A few years back, as my friend Nick will attest, I was a pretty bad roommate. My most obvious and egregious faux pas was letting the dishes pile up in the sink.
I used to make the excuse that I didn’t have enough time, especially in the morning, to do anything else with the dishes. The truth was, I only needed to wake up 5 minutes earlier, or make my morning routine 5 minutes more efficient, in order to find the time and solve this problem.
I also fell victim to the after work laziness. After dinner, the couch would call out to me. How could I do the dishes then? I worked hard during the day, and earned the right to sit on the couch after dinner.
Flash forward a few years and I discovered the writer Gretchen Rubin, and her podcast, “Happier”.
In her very first episode back in 2015, she introduced a concept — one that is certainly worthy of being introduced in her first ever episode and that subsequently would go on to change my life:
The One-Minute Rule.
If you have a task that can be done in one minute, do it without delay.
Gretchen goes on to explain that the one-minute rule can make significant difference, physically and emotionally, as outer order contributes to inner calm.
Moreover, a growing list of completed tasks — and the environmental impact from a cleaner, clutter free house for example — begets more productivity.
Now, I do the dishes immediately after I eat. I unpack my suitcase immediately upon arrival home from a trip. I don’t get into bed at night until I’m completely ready to not get out of it until the morning.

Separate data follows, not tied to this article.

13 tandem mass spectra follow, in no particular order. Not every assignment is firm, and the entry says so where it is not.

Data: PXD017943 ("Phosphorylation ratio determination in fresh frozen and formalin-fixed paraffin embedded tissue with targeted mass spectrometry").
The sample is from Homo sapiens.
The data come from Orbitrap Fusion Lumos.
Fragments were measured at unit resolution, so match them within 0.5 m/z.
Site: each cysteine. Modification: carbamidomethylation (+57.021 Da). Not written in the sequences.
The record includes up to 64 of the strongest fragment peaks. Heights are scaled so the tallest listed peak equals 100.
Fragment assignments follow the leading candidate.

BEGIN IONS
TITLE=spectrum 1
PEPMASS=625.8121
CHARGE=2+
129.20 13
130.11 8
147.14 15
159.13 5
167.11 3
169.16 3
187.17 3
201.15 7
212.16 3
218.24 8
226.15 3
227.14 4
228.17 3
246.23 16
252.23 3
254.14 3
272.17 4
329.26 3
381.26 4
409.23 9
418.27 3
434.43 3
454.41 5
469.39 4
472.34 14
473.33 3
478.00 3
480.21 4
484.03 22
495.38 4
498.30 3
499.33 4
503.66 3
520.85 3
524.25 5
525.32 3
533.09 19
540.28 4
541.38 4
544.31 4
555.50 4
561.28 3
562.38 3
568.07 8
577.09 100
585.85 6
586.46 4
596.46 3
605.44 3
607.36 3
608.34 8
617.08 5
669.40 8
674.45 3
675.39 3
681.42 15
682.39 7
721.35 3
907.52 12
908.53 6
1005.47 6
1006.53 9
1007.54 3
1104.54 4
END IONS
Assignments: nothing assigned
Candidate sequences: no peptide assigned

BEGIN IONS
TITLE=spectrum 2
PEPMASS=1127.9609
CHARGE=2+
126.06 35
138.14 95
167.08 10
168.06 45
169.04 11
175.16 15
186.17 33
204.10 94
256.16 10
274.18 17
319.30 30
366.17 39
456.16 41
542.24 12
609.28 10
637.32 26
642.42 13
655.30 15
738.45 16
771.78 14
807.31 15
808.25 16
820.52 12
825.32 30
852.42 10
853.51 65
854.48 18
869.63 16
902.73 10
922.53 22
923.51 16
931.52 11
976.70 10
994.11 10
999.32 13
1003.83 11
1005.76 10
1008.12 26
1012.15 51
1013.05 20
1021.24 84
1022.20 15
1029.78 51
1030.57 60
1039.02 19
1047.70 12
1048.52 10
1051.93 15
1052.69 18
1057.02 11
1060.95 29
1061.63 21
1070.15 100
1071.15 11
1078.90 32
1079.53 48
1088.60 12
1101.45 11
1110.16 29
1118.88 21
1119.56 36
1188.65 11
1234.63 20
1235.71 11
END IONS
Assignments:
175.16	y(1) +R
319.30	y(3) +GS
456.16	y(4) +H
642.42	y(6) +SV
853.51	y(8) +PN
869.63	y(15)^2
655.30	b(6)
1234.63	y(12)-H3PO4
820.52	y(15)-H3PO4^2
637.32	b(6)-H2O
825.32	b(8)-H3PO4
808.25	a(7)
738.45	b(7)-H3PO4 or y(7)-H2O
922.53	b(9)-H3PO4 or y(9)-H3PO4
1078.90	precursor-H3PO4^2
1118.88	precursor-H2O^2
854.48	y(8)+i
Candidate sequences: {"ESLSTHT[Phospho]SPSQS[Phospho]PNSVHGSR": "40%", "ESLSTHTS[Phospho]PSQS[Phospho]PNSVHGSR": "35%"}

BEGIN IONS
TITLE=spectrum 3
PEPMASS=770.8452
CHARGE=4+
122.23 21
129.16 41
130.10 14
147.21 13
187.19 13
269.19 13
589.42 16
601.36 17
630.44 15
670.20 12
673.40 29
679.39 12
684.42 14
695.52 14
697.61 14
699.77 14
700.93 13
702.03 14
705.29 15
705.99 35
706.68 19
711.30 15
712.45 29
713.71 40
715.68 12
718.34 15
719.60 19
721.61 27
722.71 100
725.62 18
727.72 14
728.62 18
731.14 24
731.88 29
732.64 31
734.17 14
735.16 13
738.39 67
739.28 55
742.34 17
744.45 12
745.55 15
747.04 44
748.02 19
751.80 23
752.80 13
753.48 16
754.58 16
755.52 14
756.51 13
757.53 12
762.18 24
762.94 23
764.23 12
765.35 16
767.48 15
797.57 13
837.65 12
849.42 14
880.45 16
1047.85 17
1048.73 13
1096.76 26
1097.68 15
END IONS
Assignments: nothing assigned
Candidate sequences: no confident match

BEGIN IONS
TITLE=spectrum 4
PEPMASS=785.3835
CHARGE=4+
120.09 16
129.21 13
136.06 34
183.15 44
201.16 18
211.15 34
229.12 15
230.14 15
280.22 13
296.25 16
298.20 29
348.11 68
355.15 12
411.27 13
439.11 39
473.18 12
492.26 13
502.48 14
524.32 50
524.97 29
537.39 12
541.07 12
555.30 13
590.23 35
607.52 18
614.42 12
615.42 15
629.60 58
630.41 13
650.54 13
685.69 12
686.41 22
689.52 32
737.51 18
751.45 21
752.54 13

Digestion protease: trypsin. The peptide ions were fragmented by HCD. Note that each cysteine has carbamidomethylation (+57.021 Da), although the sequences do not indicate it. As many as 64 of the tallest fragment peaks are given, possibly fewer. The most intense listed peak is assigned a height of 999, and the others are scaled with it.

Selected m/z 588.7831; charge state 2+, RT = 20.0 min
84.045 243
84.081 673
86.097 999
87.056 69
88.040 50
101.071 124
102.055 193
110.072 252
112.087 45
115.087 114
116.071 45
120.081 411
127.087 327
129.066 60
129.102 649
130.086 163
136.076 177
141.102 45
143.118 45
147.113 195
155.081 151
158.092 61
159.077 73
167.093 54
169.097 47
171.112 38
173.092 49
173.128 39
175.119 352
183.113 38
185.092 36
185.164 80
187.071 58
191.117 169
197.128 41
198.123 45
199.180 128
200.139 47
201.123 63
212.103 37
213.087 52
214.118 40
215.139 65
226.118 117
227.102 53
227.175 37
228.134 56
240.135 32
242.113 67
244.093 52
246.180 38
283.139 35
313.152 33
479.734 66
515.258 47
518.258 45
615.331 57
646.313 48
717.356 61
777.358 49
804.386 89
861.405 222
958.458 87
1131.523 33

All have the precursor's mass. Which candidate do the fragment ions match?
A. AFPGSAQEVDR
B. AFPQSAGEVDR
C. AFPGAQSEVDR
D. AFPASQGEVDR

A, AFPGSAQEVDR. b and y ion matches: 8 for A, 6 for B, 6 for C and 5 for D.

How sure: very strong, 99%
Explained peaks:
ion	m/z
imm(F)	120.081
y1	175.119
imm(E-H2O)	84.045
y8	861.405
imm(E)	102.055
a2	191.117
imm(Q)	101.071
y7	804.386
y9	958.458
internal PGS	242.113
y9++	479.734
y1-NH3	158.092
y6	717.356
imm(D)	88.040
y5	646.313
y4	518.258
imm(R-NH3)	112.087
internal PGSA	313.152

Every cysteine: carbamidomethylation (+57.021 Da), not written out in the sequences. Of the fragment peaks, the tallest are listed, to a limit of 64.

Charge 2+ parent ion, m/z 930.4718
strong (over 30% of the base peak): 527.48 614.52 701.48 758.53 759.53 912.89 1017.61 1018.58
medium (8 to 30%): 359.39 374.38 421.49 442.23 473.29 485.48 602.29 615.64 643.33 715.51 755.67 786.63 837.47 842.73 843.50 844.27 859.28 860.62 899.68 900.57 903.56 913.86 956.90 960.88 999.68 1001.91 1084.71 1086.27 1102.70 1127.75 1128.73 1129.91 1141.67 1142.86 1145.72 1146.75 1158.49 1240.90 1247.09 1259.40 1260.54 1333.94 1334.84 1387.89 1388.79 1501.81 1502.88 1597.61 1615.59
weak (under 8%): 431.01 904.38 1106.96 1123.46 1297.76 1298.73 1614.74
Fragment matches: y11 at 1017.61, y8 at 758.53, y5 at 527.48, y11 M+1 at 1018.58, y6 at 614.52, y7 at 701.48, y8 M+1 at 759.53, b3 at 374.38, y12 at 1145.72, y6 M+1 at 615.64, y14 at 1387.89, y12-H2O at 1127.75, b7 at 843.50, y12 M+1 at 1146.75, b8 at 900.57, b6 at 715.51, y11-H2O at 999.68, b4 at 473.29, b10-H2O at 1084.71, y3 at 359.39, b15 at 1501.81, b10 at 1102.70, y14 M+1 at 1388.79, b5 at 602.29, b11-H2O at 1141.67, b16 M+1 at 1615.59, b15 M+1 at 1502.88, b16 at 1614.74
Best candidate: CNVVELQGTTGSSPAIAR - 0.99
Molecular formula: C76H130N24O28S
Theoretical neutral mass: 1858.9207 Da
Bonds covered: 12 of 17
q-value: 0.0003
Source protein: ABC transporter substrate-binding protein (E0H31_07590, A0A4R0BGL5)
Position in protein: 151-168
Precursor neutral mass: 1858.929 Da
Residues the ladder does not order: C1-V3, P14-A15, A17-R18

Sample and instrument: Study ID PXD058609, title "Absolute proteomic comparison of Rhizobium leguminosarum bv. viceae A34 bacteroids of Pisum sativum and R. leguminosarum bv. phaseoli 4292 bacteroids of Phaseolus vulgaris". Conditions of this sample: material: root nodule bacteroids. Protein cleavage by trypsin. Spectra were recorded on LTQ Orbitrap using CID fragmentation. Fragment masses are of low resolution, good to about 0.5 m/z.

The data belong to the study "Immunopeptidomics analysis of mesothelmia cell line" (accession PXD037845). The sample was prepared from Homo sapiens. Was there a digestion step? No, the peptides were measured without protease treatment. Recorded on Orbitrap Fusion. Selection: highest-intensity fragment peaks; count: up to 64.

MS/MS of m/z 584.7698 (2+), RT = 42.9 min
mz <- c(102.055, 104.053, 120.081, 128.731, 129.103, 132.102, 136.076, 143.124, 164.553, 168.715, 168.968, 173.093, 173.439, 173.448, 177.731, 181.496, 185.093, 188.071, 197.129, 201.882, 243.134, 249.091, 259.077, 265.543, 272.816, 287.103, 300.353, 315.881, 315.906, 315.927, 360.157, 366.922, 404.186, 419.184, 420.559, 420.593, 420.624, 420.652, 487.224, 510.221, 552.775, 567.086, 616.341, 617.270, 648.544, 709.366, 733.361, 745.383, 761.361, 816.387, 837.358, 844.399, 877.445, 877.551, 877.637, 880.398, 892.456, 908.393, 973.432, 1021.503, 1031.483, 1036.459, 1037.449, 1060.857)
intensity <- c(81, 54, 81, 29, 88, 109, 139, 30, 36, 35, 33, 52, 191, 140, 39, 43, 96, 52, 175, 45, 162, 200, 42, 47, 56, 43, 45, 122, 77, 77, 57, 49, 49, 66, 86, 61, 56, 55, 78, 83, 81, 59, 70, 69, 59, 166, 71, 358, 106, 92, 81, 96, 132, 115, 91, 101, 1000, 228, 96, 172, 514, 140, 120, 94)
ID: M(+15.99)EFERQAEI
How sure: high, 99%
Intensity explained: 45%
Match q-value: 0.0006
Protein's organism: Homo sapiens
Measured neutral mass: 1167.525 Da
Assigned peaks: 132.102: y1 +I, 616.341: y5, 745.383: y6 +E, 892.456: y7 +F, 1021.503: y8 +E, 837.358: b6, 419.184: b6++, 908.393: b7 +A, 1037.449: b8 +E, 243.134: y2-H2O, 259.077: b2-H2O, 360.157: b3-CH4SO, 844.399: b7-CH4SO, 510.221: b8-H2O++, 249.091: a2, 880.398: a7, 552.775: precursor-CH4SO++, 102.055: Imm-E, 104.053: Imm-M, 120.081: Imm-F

And as a result, I’ve experienced the physical and emotional benefits Gretchen discussed.
However, it was only after I started to extrapolate the one-minute rule outside of home, and into my work environment, that I really started to experience the dividends.
We can look to the physical world — and Sir Isaac Newton’s Laws of Motion — to better understand how the one-minute rule gets its power.
the property of matter by which it retains its state of rest or its velocity along a straight line so long as it is not acted upon by an external force.
an influence on a body or system, producing or tending to produce a change in movement or in shape or other effects.
In everyday English, inertia is a tendency to do nothing and remain unchanged. Force, on the other hand, is an interaction that will change the motion of an object.
According to Newton’s First Law of Motion, an object remains at rest or continues to move at constant velocity, unless acted upon by a force.
When we sit down on the couch after eating dinner — and before washing the dishes — we are creating a high amount of inertia. It requires a high degree of force to get us off the couch and to do the dishes.
Whereas, if we apply the one-minute rule — and do the dishes immediately after eating and before sitting on the couch — it takes significantly less force and energy to complete the task, and we avoid inertia.
When we are already moving, it takes less and less energy to move faster.
The extreme power of the one-minute rule is that not only does it prevent inertia and create momentum, but it also helps avoid decision fatigue.
Decision fatigue is when one experiences a deteriorating quality of decisions after a long session or high frequency of decision making.
I make the same thing for lunch every day to avoid decision fatigue. Steve Jobs wore the same black turtleneck, blue jeans and new balance sneakers for the same reason.
We can apply the one-minute rule, not only to actions, but to decisions —provided they can be made with little information and/or are reversible — to avoid decision fatigue, as well.
When I am answering emails, if I have to submit a payment, for example, I do it right then and there — to avoid having to remember to do it or having to go back and do it later.
If I’m making social plans I try to take one-minute to suggest a time, place and activity, so I can move onto the next thing to do or confirm.
When I’m sitting down at my computer to start my next blog post, I take one-minute to decide what to write — amongst all of the topics I have written down to choose from — and allow myself to start.
Doing so creates momentum for myself, and saves my energy for the task at hand.
Thanks to Gretchen Rubin — and the one-minute rule — I’m now a much tidier and productive person!